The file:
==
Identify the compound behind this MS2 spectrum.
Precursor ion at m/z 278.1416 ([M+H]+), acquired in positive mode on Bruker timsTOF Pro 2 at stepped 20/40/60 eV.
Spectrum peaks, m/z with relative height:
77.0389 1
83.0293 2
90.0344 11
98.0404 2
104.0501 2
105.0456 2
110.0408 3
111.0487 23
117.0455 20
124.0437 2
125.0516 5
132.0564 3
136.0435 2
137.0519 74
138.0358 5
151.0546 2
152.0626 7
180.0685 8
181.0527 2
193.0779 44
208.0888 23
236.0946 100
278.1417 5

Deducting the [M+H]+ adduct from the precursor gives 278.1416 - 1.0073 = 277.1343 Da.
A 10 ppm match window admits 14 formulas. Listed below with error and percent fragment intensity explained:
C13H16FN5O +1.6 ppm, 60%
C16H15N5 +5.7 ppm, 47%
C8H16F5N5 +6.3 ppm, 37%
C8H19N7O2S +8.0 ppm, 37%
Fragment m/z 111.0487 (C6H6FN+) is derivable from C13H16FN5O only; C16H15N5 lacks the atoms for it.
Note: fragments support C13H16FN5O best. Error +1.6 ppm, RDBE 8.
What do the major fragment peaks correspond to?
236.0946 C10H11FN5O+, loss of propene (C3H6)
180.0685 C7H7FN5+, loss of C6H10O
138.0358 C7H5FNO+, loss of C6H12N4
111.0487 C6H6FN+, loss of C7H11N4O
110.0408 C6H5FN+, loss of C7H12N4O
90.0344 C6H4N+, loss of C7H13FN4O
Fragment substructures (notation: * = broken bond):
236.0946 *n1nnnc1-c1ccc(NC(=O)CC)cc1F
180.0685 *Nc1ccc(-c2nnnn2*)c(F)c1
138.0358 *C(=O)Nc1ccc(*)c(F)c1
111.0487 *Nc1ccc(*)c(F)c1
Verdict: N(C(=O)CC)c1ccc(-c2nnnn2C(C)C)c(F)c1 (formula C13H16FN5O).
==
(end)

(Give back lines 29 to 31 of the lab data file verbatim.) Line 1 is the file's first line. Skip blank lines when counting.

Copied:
C13H16FN5O +1.6 ppm, 60%
C16H15N5 +5.7 ppm, 47%
C8H16F5N5 +6.3 ppm, 37%